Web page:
(On Cable TV, October 2012) My appreciation for Anonymous is severely limited by my lack of interest regarding the Shakespeake Authorship question. Call me a Stratfordian, if you think I care: I’m not a good audience for conspiracy theories, and the one featured in this film is so ludicrous that it repeatedly challenges any suspension of disbelief. But let’s give Anonymous the benefit of its premise, which is to say that Shakespeare’s plays were truly written by a nobleman who wished to conceal his identity: How well does the film manage to execute this idea? At first, not very well: while the film begins with a superb framing device seamlessly taking modern audiences back in time, it quickly hobbles itself with confusing character introductions, blunt nestled flashbacks five-then-forty years earlier and a lack of grace in the way it sets up its plot elements. Fortunately, the ride gets smoother once the premise is established and the pieces finally start moving in the direction of a political thriller. Still, the ending will challenge viewers, as every-harder-to-accept revelations are piled on until credulity snaps and even viewers without deep knowledge of the period will understand that it’s all fantasy. (For a so-called virgin queen, Elizabeth I in this film had enough illegitimate kids to keep a daycare facility busy.) While the structure of the plot is distinctively unusual, there are still a lot of unpleasant edges in the script that could have used some polishing. Fortunately, Anonymous isn’t all about the writing: The biggest thrill of the film is a gorgeously presented Elizabethan-era London, including a convincing re-creation of the Globe theater. Director Roland Emmerich may have issues with scripts (see; well, his entire filmography) but his eye for striking cinematography remains intact. He also lucked out with a few capable actors in key roles: Rhys Ifans becomes a fascinating Edward de Vere, a complex figure who never manages to reconcile his desires with what is expected of him as the Earl of Oxford. (He gets the film’s best lines as he explains his compulsion to write.) Elizabeth I is also cleverly incarnated by a mother/daughter pair: Vanessa Redgrave as the elder queen comfortable in the power of her station, and Joely Richardson as her red-hot younger self. It amounts to a surprisingly engaging film despite the imperfect, perhaps fundamentally flawed film. Anonymous works quite a bit better as a gonzo historical fantasy than an attempt to tell a true story –you don’t have to look long to find accounts of historians laughing themselves to tears over the film. Historical accuracy aside, it’s a film with a surprisingly strong list of assets, and I won’t let my basic disagreement about its premise blind me to its merits. Have a look… but don’t believe a single word of it.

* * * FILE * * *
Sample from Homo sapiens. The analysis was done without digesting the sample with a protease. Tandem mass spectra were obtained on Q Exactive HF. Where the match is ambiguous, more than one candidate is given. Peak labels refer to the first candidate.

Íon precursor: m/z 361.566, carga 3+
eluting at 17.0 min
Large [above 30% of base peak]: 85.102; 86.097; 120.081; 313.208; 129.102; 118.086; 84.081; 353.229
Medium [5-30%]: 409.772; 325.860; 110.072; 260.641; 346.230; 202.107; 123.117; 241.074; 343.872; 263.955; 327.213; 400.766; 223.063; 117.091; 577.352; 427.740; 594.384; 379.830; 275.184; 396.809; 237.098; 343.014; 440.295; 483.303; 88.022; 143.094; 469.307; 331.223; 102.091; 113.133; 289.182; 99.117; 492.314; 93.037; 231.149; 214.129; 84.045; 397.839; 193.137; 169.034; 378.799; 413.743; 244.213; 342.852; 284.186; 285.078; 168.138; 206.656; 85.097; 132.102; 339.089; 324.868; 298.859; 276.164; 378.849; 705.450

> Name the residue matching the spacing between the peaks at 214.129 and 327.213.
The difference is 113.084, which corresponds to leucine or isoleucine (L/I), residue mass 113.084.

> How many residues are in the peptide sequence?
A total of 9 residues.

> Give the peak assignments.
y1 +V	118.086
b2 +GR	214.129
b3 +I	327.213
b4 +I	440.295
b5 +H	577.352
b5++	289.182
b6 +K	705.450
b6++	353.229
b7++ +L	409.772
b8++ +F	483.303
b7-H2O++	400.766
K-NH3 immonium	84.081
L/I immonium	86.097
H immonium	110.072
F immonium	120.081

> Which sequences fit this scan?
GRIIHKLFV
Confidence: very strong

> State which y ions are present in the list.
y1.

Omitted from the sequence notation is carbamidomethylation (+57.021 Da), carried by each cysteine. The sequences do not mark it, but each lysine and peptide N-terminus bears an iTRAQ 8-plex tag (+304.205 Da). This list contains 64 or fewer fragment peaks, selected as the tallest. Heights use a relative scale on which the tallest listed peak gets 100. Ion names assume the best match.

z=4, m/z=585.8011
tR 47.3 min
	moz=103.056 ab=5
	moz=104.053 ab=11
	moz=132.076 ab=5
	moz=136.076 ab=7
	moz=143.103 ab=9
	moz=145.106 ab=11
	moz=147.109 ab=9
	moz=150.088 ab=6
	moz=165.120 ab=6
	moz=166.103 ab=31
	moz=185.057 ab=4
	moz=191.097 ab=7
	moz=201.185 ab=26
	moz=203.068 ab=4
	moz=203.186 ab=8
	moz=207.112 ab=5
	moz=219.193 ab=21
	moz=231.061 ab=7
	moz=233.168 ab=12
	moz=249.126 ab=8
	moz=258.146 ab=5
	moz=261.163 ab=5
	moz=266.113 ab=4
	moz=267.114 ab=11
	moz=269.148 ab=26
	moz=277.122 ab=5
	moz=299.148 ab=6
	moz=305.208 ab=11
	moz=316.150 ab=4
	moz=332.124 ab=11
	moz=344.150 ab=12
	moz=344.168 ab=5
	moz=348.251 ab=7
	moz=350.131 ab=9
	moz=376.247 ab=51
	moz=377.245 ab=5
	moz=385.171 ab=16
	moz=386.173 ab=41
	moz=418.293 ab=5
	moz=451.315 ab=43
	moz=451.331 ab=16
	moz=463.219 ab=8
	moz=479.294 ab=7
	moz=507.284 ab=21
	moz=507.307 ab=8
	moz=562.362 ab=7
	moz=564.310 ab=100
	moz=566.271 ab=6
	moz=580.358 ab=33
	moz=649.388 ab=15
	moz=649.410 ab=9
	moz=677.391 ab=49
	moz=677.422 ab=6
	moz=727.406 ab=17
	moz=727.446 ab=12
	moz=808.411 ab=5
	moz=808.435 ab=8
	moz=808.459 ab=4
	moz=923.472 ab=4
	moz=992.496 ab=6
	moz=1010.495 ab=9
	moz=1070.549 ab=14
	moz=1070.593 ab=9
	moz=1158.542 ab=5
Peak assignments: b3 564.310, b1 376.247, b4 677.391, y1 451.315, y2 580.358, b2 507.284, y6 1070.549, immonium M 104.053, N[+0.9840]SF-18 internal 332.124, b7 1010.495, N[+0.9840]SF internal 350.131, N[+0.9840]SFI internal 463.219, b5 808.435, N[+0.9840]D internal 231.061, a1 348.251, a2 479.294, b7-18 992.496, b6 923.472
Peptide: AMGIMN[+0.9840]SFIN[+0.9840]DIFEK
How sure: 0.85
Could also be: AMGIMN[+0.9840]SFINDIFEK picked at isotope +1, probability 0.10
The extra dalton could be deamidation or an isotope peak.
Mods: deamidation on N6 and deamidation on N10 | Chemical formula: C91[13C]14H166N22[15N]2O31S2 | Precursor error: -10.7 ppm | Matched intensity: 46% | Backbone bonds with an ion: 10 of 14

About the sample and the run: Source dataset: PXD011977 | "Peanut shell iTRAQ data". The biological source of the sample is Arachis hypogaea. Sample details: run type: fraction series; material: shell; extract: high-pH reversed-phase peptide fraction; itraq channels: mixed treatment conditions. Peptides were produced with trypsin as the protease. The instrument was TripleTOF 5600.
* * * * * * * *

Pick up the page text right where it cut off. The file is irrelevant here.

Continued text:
(In theatres, November 2009) It’s not much of an exaggeration to say that Roland Emmerich’s 2012 tries to ape and one-up much of the disaster-movie genre. Where else can you find a 10.5 earthquake, a super-volcano and a mega-tsunami in the same movie? As such, it demands to be considered according to the particular standards of the disaster movie genre, and that’s indeed where it finds most of its qualities. The L.A. earthquake sequence is a piece of deliriously over-the-top action movie-making (I never loved 2012 more than when the protagonists’ plane had to dodge a falling subway train), the Yellowstone volcano sequence holds its own and those who haven’t seen an aircraft carrier smash the White House now have something more to live for. The problem, unfortunately, is that those sequences are front-loaded in the first two-third of the film, leaving much smaller set-pieces for the end. This, in turn places far more emphasis on the characters, dialogue and plot points, none of whom are a known strength of either the genre or 2012 itself. Sure, the cast of characters is either pretty (Thandie Newton! Amanda Peet!), competent (Chiwetel Ejiofor, Danny Glover) or entertaining (John Cusack, Oliver Platt). Of course, we want to see them live through it all. But as a too-late consideration of ethical issues bumps against less-impressive sequences and significant lulls (including a 15-minutes-long prologue), it becomes easier to see that this 158 minutes film is at least 45 minutes too long and suffering from a limp third act. The defective nature of the roller-coaster also makes it less easy to tolerate the hideous conclusions, screaming contrivances and somewhat distasteful ethics of the screenplay. While the clean and sweeping cinematography (interestingly replaced by a hand-held video-quality interlude during one of the film’s turning points) shows that 2012’s production budget is entirely visible on-screen and will eventually make this a worthwhile Blu-Ray demo disk, there isn’t much here to respect or even like. At least special-effects fans will be able to play some destruction sequences over and over again.